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Funeral Fires for the Britist Social Welfare State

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The media still seems baffled that prim and proper England would be almost brought to its knees by what the London Daily Mail newspaper referred to as "nihilistic and feral teenagers" rioters. For four days anarchistic youths "from all walks of life raced around the streets mindlessly and desperately hurling bricks, stones and bottles at the cops while looting here and setting bonfires there, leading the authorities on a merry chase of catch-as-catch-can as they tweeted their way from one strategic target to another." The British Social Welfare State that Margaret Thatcher and her Conservative Party dismantled thirty years ago has come roaring back with 14 year of Labor Party rule. Today's British youth have been indoctrinated in school that Thatcher was an anti-democratic fascist, who denied the public their entitlements. It should not be surprising that this generation of "Mini-Me" leftists would act out now that Parliamentary control a broke U.K. has gone to the Conservative Party under David Cameron to return the nation to solvency.

It has been 21 years since Thatcher retired as British Prime Minister. During her 11 year reign as the "Iron Lady" she systematically reversed England's precipitous economic and military decline. When the she became Prime Minister in 1979 the U.K. was in a severe recession. Violent riots broke out in the South London neighborhood of Brixton over demands for more social spending. Scores of buildings were burned and 2500 policemen were injured and as the violence raged. The rioting spread to Liverpool where over a four day period 150 buildings burned and 781 more police officers were injured. Police were finally forced to use CS gas for the first time on the British mainland to quell the unrest.

The Iron Lady's tough response to the rioters was applauded by the public and gave her the mandate to carry out her agenda of fiscal conservatism. She implemented economic policies that led to the sale or closure of state-owned companies, deregulation of British industry and the financial sectors, flexibility in labor markets, and withdrawal of state subsidies. After a rough start, British GDP rose twice as fast as government spending for the first time since the 1920s. Thatcher demanded balanced budgets and refused to be suckered into adopting the euro currency. When Thatcher retired in 1990, the U.K. was considered a growth engine of Europe.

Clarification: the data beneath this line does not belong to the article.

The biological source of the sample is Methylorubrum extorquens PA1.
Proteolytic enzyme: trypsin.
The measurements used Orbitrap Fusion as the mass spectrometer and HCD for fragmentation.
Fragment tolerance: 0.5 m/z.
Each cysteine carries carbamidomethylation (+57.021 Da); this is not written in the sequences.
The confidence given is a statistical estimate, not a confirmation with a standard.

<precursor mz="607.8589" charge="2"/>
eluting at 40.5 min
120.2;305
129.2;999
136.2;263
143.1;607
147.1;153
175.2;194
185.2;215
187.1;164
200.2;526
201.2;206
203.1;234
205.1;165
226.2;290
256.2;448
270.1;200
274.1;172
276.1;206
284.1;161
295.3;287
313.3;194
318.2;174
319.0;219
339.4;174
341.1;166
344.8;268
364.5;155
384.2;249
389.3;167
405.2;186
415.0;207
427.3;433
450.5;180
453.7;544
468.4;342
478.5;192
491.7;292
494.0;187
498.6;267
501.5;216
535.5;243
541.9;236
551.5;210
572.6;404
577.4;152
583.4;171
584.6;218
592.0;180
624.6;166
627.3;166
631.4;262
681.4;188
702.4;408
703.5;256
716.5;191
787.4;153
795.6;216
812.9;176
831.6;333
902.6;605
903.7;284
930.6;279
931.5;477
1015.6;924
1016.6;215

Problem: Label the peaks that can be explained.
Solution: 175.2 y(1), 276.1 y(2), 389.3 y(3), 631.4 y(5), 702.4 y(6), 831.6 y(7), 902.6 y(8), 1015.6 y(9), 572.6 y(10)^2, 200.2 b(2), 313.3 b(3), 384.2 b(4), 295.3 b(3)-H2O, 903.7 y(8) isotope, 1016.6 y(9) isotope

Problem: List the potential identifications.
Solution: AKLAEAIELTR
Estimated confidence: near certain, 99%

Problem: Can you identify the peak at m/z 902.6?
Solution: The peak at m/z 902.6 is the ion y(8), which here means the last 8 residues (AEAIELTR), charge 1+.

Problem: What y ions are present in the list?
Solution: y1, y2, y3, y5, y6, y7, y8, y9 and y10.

The Labor Party under Tony Blair took back control of Parliament in 1997. Blair described his "New Labor" party in 2001: "We are a left of center party, pursuing economic prosperity and social justice as partners and not as opposites". Regardless this rhetoric; Blair stayed true to Clause IV of the Labor Party's constitution that defines the party as "Democratic Socialist" by appointing Gordon Brown as Chancellor of the Exchequer.

Over the next 10 years, Brown succeeded in making the Bank of England independent and creating international agreements on Climate Change, Cap & Trade, and elimination of poverty. Brown increased the social program funding using a new inflation measure to hype the Consumer Price Index. Brown sought every opportunity to expand government, take greater control of education, and raise taxes. According to the OECD, UK taxation increased from a 39.3% share of gross domestic product in 1997 to 42.4% in 2006; a higher level than even Germany. Between 1999 and 2002 Brown sold 60% of the UK's gold reserves, approximately 395 tons, at $275 an ounce. Shortly before gold entered its current bull market that has taken the metal to over $1750 an ounce.

Brown became Prime Minister in 2007 and stayed true to his "Democratic Socialist" credentials by expanding deficit spending with a scheme he called "The manifesto for change". He even attempted to introduce a "better constitution" that is "clear about the rights and responsibilities of being a citizen in Britain today". Brown raised union wages by 26% for the National Health System and squandered money building new eco-towns for 100,000 subsidized homeowners.

When the global recession hit in 2008; Brown attempted to stimulate demand through a myriad of schemes; including a bank rescue package worth $850 billion and cut the Value Added Tax (Sales Tax) by 2.5%. The U.K. ran deficits of as much as 14% of GDP, until Standard and Poors threatened to downgrade Britain's credit rating and spending was forced to be slashed.

By the time the Conservative party took control under Prime Minister David Cameron in 2010, the U.K. government was so broke that the National Health Service had a 12 month delay for hip replacements, cataract surgery, tonsil removal, varicose vein treatments, children's hearing aids, and the list goes on.

In the aftermath of the recent violence, British public opinion has swung resoundingly in favor of the Conservatives push for fiscal sanity. The riots that happened in England will probably be repeated in Europe, Asia and the U.S. as social welfare programs collapse under their massive debts. To most young people around the world; Margaret Thatcher and Ronald Reagan were portrayed by their school teachers and college professors as reactionary dinosaurs of some horrible age. Don't expect these youth to cheer for the transition back to fiscal responsibility.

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